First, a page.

ProudAS Tue 21-May-13 12:48:08

Don't deliberately expose a 7 month old OP as that age group are particularly likely to not develop immunity and catch it a second time.

With older children there is no right or wrong answer. Pox parties have almost certainly prevented more brain damage and complications than they have caused as a healthy child who gets cp is unlikely to get it later on as an adult or when suffering from other health problems. It's not that simple in real life though when you think of the potential danger you are putting your child in.

There's an article here on getting cp twice

WorrySighWorrySigh Tue 21-May-13 12:25:38

CoteDAzur - DS had chicken pox more than 13 years ago. No MN to ask back then (and an awful lot less internet as well!). No, DS had never had ibuprofen until we gave it to him to bring fever down. We had been giving him calpol with no effect. Where we were and back then you didnt go to the doctor and took advice from friends (hence giving ibuprofen).

We are a lot more aware now than we were back then.

tilbatilba Tue 21-May-13 12:10:26

Get your baby immunised against chickenpox instead. It's potentially a horrible disease and there is no need to expose your baby to it.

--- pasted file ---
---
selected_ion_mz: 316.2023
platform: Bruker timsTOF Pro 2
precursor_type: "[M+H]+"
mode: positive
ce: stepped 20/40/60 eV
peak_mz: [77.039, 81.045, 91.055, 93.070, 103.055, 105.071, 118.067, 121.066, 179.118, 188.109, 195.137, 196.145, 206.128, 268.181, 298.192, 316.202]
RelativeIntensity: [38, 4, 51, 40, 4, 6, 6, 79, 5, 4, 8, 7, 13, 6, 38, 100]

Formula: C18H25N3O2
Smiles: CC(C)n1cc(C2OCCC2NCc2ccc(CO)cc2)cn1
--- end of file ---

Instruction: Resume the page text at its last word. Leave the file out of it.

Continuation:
MadamNoo Tue 21-May-13 12:02:01

my ds was also hospitalised with cp around 12mo - his eyes were scabby and swollen shut, in utter misery. my oldest ds was immunised as born in US and I never understood why they couldn't be here, as it can be such a horrible illness. didn't know about the possibility of getting later even when immunised.

CoteDAzur Tue 21-May-13 11:56:05

Yes, that was very much the case when I was a child in the '70s, as well - sent to chicken pox parties and nobody batted an eyelid when I caught mumps or measles. Twice, no less.

Encephalitis is a very rare complication of chicken pox. And chicken pox is not only harder as we get older but also riskier. So, I would have to say that I would still encourage chicken pox parties. Just not under the age of 1.

OrlaKiely Tue 21-May-13 11:54:55

HaveAGoAtMe Mon 20-May-13 20:49:35

Gosh it's a good job you're all so experienced and knowledgeable. You must NEVER be/have been unsure about stuff with your first child. I bow down to your superiority.